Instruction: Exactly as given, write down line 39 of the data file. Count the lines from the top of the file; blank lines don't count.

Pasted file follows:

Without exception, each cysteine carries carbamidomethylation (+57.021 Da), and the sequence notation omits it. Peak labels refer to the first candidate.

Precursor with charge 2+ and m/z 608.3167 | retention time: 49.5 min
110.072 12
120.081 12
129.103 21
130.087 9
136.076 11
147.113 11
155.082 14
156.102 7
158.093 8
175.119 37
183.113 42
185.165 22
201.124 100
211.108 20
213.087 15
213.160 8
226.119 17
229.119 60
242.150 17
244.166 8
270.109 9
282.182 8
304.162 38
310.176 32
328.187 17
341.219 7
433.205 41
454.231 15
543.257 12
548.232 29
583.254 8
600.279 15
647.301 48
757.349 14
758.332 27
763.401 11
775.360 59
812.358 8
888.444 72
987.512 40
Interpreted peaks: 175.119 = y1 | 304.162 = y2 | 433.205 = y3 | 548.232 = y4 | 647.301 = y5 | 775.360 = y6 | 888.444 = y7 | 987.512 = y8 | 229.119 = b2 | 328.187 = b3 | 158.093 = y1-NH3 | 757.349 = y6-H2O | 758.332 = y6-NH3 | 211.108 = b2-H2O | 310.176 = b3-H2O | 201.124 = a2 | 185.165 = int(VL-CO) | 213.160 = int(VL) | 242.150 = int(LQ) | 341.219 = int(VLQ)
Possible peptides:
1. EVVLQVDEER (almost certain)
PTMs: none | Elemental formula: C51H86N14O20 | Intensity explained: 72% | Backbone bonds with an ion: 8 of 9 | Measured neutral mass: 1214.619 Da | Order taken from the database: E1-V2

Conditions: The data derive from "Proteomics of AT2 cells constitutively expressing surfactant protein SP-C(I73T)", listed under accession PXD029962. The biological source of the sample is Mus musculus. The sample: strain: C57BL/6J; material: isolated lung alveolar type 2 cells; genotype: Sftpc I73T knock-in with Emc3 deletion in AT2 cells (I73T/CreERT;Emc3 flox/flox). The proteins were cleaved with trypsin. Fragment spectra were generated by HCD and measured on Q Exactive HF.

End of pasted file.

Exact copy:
775.360 59